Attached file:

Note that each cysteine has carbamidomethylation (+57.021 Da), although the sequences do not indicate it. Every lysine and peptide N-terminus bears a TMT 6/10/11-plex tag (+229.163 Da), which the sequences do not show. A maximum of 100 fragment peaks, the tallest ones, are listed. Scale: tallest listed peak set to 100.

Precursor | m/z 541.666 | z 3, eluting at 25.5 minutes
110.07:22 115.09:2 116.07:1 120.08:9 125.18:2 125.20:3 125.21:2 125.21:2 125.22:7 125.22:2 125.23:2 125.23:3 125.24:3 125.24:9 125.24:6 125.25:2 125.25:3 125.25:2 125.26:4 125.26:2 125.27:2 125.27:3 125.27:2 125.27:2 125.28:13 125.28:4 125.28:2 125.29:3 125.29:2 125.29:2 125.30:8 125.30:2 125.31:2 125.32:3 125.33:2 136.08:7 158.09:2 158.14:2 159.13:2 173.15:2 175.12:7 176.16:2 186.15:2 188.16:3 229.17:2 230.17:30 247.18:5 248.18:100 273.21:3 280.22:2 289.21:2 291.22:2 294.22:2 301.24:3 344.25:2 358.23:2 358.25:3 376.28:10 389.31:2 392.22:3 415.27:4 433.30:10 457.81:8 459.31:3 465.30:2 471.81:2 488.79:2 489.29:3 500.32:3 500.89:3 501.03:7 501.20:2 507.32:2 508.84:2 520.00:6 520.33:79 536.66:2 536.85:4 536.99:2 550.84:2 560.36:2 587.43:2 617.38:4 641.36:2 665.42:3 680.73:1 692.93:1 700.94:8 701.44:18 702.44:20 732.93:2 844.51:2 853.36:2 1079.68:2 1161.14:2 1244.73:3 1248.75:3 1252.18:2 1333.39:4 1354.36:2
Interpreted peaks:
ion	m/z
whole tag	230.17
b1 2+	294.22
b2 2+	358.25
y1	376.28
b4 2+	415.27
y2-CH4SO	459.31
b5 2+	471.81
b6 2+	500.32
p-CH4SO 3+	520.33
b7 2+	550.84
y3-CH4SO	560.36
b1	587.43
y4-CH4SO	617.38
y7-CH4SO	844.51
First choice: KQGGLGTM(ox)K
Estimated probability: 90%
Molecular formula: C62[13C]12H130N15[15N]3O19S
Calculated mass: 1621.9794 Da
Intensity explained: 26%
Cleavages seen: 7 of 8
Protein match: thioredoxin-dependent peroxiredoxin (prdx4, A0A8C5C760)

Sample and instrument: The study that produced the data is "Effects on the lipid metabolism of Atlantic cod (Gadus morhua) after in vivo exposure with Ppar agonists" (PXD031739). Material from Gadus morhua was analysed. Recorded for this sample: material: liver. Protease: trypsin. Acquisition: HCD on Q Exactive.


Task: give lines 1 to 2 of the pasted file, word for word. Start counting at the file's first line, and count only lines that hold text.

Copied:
Note that each cysteine has carbamidomethylation (+57.021 Da), although the sequences do not indicate it. Every lysine and peptide N-terminus bears a TMT 6/10/11-plex tag (+229.163 Da), which the sequences do not show. A maximum of 100 fragment peaks, the tallest ones, are listed. Scale: tallest listed peak set to 100.

Precursor | m/z 541.666 | z 3, eluting at 25.5 minutes